Papal Representative to Visit New Holocaust Museum
Cardinal Tauran to Go to Jerusalem on John Paul II's Behalf
| 1644 hits
ROME, MARCH 14, 2005 (Zenit.org).- John Paul II sent Cardinal Jean-Louis Tauran, archivist and librarian of the Holy Roman Church, as his representative to the inauguration of a new Holocaust museum in Jerusalem.
The new museum, some 10 years in the making, will replace the current historical museum at Yad Vashem. The Vatican Press Office today announced the cardinal's appearance at the inauguration.
Heads of state and government from at least 15 countries, as well as U.N. Secretary-General Kofi Annan and dozens of other nations' leaders and dignitaries, will join Israeli President Moshe Katzav, Prime Minister Ariel Sharon and other officials in inaugurating the museum Tuesday.
They will then participate in a special assembly at Yad Vashem on Wednesday morning, the museum said in a press statement.
"Four times the size of the current Historical Museum, the New Holocaust History Museum at Yad Vashem will have two dimensions, informational and experiential," the statement said.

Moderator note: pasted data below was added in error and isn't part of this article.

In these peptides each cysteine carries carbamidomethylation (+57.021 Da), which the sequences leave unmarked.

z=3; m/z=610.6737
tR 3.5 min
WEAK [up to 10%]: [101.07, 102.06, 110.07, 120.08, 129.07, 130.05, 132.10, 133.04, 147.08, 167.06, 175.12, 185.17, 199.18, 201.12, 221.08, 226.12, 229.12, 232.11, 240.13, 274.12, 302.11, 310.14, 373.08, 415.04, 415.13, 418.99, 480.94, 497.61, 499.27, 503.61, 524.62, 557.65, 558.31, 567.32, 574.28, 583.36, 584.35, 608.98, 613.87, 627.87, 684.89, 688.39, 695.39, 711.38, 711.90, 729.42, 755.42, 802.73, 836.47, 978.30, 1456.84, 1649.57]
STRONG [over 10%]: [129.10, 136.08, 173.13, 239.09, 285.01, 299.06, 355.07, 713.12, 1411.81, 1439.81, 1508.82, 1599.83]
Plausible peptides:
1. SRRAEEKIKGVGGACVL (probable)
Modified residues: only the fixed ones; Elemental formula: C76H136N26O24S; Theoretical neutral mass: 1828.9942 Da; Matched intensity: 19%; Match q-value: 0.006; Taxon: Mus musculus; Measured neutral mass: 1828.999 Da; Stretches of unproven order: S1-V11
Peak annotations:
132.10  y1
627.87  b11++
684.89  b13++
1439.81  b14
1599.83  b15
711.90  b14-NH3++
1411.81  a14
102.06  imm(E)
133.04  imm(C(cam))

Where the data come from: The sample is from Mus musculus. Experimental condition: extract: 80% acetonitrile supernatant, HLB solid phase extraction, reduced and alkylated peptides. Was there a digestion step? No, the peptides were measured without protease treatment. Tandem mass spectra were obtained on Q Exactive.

"It tells the story of the Shoah from the point of view of the Jews; the victims are the focus, instead of being portrayed as anonymous objects being acted upon by their persecutors. Visitors will leave with a wider perspective on the protection of humanity's basic values and Jewish continuity," the statement said.
"It is impossible to understand the Holocaust and absorb its meaning without learning about those who were most directly affected -- the Jews," explained Avner Shalev, chief curator of the new museum.
"As such, we have made every effort to present a full picture of the Shoah -- every artifact, document, story and picture that would give the visitor a sense of what the Shoah was and who the people were who experienced it was carefully considered," Shalev said. "With more than 2,500 items in the museum, we tried to include both the unique and the representative."
The museum uses genuine artifacts to give visitors an impression of the world that existed at the time. Near the beginning of the narrative, for example, visitors can walk around a typical living room of a Jewish family in Germany during the 1930s, re-created from belongings donated by a number of such families.
In a separate room, visitors can conduct searches of the digitized database of Holocaust victims' names. See www.yadvashem.org.